Then my sister hit high school, and I had to rethink the whole thing. Because she *did* go to keggers and if we had had a Prom Queen, she would have been actively campaigning. She made fun of me endlessly for “being a nerd.” She always either had a hot boyfriend or was being courted by some dude. She cared about cars and clothes and handbags (and, I admit, always looked great by the standards of a suburban teenager.)

I guess my point here is, who was right? My sister and I are only a few years apart. She hit high school right as I finished it. We have mutual friends. There’s no way the whole structure of it could have changed so much in three years, but we clearly have a vastly different impression of what that whole social structure was, and what constituted “succeeding.”  It’s really just strange, overall.

So interesting- I always assumed I wasn’t popular, but had a great group of friends. It wasn’t til after high school that I realized people I didn’t know knew who I was because you know, I was the yearbook book editor and in the school plays. The insecurities of adolescence can’t be under rated, I don’t think.

Always been curious about this – I grew up in France, and on one side you have the Hollywood version of high school, and on the other I have friends and family in the US talking about their high school experiences and there does seem to be some overlap? But it just seems odd to me. Back home we don’t really have school dances, extracurriculars usually happen outside of school, we don’t have school mascots or things like that, and I wonder if that also influences things, since you can’t be prom queen or star quarterback. We just had groups of friends, really. And I guess some people had more friends than others.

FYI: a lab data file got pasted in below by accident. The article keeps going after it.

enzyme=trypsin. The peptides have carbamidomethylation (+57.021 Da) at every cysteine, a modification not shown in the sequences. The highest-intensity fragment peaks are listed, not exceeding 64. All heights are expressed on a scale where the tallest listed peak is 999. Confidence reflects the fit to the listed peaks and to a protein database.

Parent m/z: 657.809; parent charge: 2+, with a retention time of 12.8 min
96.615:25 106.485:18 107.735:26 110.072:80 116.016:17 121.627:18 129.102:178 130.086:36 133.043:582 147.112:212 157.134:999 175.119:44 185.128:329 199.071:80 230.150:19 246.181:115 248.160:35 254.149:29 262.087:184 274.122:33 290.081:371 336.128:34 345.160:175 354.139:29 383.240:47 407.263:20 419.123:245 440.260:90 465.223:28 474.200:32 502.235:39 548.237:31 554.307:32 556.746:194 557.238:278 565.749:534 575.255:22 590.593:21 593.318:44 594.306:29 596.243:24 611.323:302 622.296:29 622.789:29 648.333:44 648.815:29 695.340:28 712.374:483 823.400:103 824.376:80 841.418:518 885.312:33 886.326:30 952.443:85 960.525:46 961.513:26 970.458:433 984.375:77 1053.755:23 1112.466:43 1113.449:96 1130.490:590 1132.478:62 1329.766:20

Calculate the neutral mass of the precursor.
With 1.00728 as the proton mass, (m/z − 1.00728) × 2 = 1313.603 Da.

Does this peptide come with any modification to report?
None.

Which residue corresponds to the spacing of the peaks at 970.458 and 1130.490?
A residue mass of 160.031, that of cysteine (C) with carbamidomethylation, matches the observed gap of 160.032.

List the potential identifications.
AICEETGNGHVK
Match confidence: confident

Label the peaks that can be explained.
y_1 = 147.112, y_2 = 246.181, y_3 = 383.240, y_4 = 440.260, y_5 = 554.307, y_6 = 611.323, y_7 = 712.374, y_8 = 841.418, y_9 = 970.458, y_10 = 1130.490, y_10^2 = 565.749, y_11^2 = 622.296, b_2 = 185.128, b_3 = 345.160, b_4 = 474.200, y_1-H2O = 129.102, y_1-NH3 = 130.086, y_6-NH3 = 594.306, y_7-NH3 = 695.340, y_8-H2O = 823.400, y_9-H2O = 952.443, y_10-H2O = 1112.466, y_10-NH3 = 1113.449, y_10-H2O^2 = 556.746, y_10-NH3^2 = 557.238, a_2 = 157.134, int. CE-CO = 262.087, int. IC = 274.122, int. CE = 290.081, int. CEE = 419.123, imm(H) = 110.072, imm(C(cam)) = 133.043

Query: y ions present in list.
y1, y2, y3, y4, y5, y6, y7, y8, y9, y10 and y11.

I didn’t get and don’t get “popularity” as something to strive for like, for itself. There was a group of people at my school, who played particular sports, who were probably what you’d call popular in that most of them dated a lot and wore Abercrombie clothes and had the same highlights in their hair, but it wasn’t super exclusive–in some classes they sat with other people than they sat with at lunch, or whatever–and a lot of people who weren’t on those sports teams actively disliked them. So I felt like, sure you’re all friends with each other, but it doesn’t seem like everyone universally likes or admires them, so by high school definition I guess “popular” but not really in a functional way, if that makes sense.

I had a lot of good friends and a lot of friendly acquaintances, and that seemed great to me. I said hi to many people when I walked between classes. I really enjoyed the people I spent my time with. I dated a guy in my group of friends and he was incredibly bitter about not being “more popular,” which was hurtful to me. I thought our group of friends had fun doing what we did, and I’d rather have hung out with us than any other group of people–hence why they were my friends. His attitude made me feel like we were some kind of social consolation prize, and it didn’t make sense to me.